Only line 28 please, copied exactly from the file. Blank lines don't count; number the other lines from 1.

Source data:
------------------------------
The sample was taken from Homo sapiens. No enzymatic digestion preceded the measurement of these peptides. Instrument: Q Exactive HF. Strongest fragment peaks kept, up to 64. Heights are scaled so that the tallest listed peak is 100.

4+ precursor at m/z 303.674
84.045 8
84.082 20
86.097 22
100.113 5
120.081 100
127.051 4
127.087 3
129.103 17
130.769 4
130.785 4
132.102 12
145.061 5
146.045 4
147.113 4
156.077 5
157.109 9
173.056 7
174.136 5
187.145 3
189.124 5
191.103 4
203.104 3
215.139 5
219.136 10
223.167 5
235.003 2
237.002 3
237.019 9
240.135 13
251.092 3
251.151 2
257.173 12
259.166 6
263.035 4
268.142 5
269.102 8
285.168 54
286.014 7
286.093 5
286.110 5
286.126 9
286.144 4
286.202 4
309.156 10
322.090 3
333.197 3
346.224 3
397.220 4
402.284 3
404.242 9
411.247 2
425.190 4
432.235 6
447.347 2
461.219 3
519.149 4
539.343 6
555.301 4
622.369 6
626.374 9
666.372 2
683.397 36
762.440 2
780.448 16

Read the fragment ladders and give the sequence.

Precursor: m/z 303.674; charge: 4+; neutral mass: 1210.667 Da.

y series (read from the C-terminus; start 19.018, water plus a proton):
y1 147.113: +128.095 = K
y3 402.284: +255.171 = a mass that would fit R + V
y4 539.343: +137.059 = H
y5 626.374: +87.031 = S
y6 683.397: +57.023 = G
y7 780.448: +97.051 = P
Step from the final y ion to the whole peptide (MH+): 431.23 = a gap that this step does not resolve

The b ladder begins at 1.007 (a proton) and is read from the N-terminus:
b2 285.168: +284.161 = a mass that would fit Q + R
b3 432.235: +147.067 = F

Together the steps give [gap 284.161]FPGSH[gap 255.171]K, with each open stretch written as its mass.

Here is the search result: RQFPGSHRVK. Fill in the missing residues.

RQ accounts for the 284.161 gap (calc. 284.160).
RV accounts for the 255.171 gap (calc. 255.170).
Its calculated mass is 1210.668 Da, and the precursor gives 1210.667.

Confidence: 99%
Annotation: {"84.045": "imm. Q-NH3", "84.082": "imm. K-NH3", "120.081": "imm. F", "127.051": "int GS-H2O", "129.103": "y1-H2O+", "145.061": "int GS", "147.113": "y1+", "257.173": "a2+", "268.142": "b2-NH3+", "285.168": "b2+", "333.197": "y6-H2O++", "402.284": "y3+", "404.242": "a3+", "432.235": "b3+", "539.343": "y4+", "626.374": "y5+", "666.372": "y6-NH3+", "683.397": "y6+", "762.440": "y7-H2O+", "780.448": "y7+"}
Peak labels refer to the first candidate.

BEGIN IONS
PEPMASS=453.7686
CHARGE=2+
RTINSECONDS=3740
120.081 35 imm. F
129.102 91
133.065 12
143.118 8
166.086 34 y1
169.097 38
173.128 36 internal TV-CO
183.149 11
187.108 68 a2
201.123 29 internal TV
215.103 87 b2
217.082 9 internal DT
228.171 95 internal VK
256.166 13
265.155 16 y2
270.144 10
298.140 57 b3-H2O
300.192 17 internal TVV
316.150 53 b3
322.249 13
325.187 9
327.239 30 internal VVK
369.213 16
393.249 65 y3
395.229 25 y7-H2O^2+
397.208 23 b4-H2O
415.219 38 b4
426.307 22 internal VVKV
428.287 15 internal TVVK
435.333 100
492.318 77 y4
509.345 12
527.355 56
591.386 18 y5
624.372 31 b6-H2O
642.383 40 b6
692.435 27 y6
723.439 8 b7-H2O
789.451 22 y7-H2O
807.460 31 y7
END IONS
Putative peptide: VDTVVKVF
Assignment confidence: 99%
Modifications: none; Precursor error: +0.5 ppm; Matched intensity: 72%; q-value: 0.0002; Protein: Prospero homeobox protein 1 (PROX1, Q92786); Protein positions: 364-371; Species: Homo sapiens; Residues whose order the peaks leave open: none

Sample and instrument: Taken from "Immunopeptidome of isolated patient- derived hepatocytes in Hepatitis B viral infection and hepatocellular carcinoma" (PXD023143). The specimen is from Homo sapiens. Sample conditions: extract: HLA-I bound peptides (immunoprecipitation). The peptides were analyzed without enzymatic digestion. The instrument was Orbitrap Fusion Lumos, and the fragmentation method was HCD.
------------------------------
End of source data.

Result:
235.003 2